What are Stock Options?
You have a bakery and you need to have eggs supplied to you in the next 3 months. You are aware that the cold season will produce fewer eggs in 3 months. You suspect that the price of the eggs is going to increase because of the cold weather.
In order to ensure that you get a certain price for the eggs, you enter into an agreement with an egg supplier to buy the eggs for a particular price before or at the 3 months. The egg supplier agrees if you give him a certain amount. You then have the ability to buy the eggs at the price you wish after the 3 months if you decide to do so.
You have entered into a basic options contract. A stock option is the same type of contract where you are buying the right but not the obligation to buy a stock or share of a company at a particular price, on or before the agreed date. The owner of the stock is accepting the obligation to sell the stock at your price for a small fee.
Why Trade in Stock Options?
It is easy to see why someone would buy options in a stock. If you think that the price of a stock is undervalued now is likely to go up after a particular period, you would buy an option. Your hope is that the price of the stock will go higher than the cost of the buying the stock plus the cost of the option. You would then sell the stock at the market price for a profit.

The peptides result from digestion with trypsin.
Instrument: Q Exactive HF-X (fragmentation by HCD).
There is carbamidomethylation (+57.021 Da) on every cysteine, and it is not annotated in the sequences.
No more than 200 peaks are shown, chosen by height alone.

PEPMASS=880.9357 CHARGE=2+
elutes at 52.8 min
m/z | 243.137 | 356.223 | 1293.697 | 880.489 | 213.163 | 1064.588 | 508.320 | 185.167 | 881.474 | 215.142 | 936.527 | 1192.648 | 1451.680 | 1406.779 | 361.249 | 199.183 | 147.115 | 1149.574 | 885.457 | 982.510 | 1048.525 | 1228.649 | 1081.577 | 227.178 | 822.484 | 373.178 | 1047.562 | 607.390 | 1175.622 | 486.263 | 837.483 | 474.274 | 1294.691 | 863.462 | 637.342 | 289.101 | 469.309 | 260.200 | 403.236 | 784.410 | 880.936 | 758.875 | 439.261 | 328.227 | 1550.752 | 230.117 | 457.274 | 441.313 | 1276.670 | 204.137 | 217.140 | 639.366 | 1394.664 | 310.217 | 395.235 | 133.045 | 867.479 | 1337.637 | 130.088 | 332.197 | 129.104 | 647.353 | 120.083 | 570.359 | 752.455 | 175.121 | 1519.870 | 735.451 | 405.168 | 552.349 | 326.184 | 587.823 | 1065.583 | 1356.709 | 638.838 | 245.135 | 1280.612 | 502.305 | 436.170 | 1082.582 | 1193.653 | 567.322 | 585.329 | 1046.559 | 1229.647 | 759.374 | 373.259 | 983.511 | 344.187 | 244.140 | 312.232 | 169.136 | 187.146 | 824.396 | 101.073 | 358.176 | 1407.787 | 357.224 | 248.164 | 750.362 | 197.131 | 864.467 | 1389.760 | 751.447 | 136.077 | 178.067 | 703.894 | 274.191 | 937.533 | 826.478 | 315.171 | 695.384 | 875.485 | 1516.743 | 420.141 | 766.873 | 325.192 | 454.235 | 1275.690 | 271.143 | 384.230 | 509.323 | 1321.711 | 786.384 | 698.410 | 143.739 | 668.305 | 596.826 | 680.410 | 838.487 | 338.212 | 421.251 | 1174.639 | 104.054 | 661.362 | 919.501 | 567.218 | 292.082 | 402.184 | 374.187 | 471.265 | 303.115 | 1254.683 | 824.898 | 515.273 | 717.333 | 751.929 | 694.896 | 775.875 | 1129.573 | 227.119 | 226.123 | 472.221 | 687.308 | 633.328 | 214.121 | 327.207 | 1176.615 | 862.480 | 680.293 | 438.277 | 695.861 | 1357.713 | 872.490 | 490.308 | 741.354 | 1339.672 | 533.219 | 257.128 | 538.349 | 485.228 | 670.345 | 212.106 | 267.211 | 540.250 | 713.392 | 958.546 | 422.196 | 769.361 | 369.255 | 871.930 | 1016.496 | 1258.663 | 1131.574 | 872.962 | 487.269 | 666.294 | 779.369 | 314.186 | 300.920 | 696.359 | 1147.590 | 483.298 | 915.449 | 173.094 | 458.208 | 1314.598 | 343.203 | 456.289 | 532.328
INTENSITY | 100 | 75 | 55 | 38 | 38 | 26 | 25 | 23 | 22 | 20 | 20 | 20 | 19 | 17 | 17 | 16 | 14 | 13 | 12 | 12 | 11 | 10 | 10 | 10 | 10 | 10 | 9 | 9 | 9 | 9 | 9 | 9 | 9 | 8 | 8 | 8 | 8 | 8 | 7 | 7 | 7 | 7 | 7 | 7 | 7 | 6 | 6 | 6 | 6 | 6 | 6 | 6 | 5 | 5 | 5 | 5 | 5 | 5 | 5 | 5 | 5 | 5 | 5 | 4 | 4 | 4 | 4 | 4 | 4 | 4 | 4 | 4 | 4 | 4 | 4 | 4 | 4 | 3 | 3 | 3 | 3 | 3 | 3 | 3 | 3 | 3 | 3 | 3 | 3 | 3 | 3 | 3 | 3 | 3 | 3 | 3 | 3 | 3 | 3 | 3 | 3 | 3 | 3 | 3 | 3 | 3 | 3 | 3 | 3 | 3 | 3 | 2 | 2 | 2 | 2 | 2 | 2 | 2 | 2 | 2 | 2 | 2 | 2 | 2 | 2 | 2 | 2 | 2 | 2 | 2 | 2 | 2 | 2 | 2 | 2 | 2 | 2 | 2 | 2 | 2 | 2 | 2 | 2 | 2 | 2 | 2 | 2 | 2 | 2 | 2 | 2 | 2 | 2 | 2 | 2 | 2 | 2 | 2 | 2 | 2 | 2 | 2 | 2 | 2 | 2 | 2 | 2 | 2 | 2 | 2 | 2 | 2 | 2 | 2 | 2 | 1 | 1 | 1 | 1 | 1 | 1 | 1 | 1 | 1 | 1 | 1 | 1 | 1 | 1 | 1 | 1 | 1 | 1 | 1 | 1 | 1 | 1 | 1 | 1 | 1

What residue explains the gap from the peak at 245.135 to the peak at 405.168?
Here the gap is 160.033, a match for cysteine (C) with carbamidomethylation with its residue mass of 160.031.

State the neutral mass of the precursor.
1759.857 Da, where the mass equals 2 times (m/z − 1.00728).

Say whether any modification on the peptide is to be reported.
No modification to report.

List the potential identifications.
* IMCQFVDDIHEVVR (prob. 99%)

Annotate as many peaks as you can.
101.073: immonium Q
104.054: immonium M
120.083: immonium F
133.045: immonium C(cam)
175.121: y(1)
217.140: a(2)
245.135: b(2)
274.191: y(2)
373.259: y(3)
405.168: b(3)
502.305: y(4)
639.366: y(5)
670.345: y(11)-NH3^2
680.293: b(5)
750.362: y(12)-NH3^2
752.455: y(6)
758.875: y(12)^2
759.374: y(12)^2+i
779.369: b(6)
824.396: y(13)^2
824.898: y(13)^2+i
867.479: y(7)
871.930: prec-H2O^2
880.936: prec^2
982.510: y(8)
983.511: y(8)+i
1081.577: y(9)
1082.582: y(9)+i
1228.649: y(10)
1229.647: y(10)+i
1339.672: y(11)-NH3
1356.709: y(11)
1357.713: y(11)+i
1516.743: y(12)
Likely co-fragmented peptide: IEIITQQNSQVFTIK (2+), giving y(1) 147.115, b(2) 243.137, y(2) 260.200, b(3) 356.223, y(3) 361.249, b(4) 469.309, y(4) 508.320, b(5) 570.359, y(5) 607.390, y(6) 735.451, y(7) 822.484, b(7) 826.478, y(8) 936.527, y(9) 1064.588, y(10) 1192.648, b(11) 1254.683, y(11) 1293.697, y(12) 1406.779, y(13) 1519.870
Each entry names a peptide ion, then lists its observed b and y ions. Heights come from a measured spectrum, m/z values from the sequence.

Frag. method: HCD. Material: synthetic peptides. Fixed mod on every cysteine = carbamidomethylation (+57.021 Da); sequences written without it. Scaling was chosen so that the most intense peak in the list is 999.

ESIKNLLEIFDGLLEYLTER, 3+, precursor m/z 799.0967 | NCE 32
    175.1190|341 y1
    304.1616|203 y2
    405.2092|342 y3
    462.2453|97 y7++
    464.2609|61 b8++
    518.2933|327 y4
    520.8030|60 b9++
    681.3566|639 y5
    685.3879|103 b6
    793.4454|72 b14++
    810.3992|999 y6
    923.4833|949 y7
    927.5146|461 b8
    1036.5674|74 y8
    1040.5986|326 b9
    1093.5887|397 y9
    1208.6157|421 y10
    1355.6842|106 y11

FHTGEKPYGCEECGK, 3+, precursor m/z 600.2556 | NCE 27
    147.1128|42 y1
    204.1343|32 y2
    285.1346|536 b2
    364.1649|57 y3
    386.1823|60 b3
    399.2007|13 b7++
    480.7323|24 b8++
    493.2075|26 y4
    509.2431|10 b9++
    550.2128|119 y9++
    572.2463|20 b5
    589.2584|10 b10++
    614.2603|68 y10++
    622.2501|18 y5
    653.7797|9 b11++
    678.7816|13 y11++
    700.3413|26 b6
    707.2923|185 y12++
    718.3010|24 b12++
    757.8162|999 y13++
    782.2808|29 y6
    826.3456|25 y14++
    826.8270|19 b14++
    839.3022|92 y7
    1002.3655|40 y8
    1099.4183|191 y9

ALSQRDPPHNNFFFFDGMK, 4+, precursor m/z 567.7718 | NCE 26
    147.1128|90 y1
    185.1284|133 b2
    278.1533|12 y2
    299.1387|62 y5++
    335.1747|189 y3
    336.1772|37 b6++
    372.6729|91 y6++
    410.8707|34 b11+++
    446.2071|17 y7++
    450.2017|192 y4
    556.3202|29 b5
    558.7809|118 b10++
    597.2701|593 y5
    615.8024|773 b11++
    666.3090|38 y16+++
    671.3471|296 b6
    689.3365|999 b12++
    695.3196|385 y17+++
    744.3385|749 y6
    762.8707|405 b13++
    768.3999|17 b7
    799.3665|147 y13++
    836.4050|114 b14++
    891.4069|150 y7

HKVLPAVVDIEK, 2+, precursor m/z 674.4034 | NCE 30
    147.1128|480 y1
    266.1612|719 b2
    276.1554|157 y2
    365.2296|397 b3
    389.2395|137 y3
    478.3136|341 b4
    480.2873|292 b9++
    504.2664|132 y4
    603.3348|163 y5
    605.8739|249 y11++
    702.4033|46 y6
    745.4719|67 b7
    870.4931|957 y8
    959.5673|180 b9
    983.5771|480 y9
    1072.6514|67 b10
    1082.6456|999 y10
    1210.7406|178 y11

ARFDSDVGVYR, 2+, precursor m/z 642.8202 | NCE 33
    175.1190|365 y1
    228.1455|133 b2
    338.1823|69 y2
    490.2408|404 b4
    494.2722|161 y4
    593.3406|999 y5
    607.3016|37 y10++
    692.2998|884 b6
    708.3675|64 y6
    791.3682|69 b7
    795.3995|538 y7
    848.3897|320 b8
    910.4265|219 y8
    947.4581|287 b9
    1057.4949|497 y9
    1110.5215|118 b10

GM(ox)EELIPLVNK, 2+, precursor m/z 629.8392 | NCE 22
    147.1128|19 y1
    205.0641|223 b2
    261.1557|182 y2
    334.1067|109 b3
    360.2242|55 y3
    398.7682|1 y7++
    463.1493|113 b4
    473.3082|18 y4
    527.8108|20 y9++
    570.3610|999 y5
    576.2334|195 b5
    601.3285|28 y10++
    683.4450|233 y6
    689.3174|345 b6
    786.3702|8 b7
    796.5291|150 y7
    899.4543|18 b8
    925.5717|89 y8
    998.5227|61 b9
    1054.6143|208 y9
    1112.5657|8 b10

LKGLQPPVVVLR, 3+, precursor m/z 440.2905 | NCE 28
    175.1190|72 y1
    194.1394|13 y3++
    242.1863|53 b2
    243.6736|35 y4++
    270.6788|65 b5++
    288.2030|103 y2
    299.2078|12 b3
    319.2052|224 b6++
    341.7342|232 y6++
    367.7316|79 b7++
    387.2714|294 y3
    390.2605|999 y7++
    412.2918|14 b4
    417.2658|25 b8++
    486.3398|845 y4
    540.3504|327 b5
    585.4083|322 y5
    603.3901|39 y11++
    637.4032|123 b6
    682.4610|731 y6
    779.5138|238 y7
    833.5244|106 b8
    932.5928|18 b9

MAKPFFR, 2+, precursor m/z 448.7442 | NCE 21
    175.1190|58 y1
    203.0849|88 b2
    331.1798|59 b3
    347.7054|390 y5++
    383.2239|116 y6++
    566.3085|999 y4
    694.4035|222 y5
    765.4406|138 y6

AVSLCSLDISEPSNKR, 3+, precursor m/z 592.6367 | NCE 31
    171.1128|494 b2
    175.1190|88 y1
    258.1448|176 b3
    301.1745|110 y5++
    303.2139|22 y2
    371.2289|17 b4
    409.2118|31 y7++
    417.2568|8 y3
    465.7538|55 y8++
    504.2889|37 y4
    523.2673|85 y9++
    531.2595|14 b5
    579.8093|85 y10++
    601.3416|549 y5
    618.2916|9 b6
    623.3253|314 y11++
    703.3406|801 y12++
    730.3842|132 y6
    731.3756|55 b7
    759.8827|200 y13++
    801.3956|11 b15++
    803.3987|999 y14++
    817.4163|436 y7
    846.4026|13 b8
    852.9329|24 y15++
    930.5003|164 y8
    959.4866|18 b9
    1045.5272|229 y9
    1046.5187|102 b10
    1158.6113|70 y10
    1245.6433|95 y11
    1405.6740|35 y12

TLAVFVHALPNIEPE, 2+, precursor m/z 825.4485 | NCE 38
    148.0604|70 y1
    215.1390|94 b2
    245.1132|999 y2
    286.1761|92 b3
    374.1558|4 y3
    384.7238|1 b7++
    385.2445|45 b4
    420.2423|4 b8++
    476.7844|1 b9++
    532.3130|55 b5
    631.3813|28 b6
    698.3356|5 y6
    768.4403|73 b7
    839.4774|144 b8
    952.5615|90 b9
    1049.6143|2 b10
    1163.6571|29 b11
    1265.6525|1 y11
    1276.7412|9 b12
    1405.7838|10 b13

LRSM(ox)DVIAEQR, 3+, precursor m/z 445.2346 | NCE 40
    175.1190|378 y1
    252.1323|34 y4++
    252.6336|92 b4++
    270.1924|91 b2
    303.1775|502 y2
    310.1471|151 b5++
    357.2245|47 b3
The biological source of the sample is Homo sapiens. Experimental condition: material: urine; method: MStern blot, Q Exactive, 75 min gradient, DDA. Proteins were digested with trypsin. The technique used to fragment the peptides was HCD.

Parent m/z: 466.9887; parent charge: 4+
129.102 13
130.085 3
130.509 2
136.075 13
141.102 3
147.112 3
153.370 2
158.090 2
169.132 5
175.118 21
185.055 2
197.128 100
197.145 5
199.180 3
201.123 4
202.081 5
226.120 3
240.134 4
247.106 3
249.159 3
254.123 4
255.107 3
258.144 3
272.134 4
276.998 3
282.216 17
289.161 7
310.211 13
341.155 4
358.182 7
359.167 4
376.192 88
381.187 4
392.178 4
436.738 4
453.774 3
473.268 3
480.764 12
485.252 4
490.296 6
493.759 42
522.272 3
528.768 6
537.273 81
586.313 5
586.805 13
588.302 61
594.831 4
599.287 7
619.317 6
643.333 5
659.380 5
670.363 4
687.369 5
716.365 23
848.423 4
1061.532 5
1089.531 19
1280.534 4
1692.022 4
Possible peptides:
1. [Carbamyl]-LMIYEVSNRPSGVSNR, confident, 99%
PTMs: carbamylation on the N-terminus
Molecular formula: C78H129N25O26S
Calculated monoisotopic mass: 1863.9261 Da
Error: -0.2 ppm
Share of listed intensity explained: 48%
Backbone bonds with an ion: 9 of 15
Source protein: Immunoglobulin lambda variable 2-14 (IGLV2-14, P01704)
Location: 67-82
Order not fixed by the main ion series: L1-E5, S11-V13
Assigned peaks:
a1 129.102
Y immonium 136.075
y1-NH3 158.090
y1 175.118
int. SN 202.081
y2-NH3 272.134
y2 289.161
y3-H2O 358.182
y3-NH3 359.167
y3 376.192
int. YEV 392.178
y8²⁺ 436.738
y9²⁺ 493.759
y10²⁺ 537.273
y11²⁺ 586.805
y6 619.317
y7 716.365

The owner of the stock on the other hand is hoping that the stock will not reach the price that you have quoted. In the case that this does not happen, the owner of the stock will profit from the cost of the option, which you had paid to him.
An example: An investor buys call options on Barclays Bank with a strike price (the expected price) of 50 pounds. The current price of Barclays Bank is 40 pounds and the cost of the call is 5 pounds.
If the stock price of Barclays rises above the total cost of the option (50 + 5= 55), then the call buyer will exercise his right to the option and sell the stock to the open market for a profit.
The seller of the option will benefit from the rise in the price from 40 pounds to 50 pounds, plus the 5 pounds that he got from selling the call. The option seller profits from the call price of 5 pounds if the 55-pound stock price is not reached.
It is easy to see why option sellers love stock options. They are likely to profit whichever way the market goes. Option buying on the other hand is very risky but the rewards are huge. Investors have found that it is cheaper to buy options than buy shares at the market price. This gives the investor more funds to invest in other projects instead of putting all his money in one or two shares.